Piano songs - Canon in D

Quality of tone in piano songs is preserved by recognizing the base notes, pressing down to make contact with the bottom of keys and not land from a height

Tone production relies so much on how the pianist touches the keys. Factors influencing the touch should be delved into deeper. A weak touch of the keys produces a soft tone, and a strong touch produces a loud tone – a fundamental law of motion in physics far from an earth-shattering discovery, but it’s application in real time while playing the piano is worth looking into because it gives us a better understanding of tone production, hence making us better pianists.


  • What? - Preserving tone
  • Why? - Produce clear, untarnished sound

  • How? - Recognize strong base notes. Make contact with bottom of key. Not to land from a height

Once I came across a sentence that said a piano key is not struck but pressed.

Although still a beginner at the time, I was already well into my piano lessons, so the statement rang so true to me.

Throughout the course of the lessons I had attended, never were keys hit with any force. Not even the slightest. Not once.

They were always touched delicately with grace.

What is the difference between striking and pressing a key? Striking a key is to land on it from a height. Bringing out unwanted noises such as extra percussions. It also causes the lost of control over chords and octaves.

Keys are not struck when playing piano songs

Pressing a key is to place a finger on a key, touching the surface first, then sinking the finger and the key to the bottom of the keybed. Feel the sensation of the wood under the key by making a little contact with the bottom of the key when doing so. Once the finger has reached the bottom, respond to it by switching off the effort. Do nothing, just release the effort while keeping the finger on the key sunk at the bottom.

Applied to chords it produces clear, untarnished tonal quality when their strong base notes are identified and focused upon. For example, in the chord of ACE, the strong base note is usually the top note, E. Make it so that the E is more pronounced than A and C when playing the chord. If you could not do this immediately, try playing E in moderate tone then play AC together silently. Bring them closer together until you can play ACE simultaneously but with only the E making a sound while AC stay silent. Later, insert a soft tone to AC.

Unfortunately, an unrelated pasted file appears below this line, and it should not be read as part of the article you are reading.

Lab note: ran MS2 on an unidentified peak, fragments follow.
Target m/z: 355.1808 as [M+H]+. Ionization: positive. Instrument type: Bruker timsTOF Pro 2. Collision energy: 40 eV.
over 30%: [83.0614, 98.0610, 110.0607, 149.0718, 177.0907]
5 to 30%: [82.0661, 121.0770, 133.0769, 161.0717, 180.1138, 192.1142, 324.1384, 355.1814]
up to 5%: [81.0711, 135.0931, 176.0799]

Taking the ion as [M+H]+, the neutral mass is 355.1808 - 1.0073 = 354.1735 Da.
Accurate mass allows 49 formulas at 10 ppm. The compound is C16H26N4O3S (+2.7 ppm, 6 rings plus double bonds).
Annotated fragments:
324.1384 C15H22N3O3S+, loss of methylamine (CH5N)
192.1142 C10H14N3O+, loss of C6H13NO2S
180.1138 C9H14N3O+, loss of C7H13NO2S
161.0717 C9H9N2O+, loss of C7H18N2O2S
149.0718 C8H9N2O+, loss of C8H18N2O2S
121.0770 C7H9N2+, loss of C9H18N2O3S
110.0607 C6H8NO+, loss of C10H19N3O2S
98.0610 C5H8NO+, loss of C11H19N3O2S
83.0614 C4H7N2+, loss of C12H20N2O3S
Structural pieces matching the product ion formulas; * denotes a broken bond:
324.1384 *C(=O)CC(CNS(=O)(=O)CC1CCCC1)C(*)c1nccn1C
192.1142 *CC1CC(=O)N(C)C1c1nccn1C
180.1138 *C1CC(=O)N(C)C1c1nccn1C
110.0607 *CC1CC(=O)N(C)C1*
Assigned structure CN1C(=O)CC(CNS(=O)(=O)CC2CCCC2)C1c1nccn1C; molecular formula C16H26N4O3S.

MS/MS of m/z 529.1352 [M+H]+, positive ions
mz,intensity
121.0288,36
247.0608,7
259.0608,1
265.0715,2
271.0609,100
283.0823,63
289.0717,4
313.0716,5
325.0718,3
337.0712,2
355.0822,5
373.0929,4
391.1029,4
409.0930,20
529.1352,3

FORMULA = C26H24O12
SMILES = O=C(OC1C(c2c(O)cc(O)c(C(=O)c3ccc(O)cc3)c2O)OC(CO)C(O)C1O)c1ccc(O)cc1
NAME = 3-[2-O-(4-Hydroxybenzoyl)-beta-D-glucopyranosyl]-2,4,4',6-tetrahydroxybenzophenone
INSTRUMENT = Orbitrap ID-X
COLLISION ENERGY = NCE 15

As a result, a chord of ACE in which the E has a more pronounced tone than AC is produced. Throughout the process of pressing each of the respective keys, instead of striking them from a height, remember to place a finger on a key, touching the surface first, then sink the finger and the key to the bottom of the keybed. Make contact with the bottom of the keys. Respond to it by switching off the effort and release.

Layering the sounds to
preserve tone in piano songs

To preserve the tonal quality in a phrase consisting of several chords when it is meant to be played forte or in a crescendo, not every note in the chords should be played loud. Instead, recognize the strong base notes, which is the top notes, play only them forte the rest less so thus layering the sounds. The opposite of which is to play every note in every chord loud which would result in a coarse tone. Another common mistake is not making contact with the bottom of the keys by not sinking them all the way down which would risk keys not making any sound.

In conclusion, be it single notes or multiple notes played together as chords, tonal quality is maintained by recognizing the strong base notes and making contact with the bottom of keys by sinking the fingers and keys all the way down and not land from a height.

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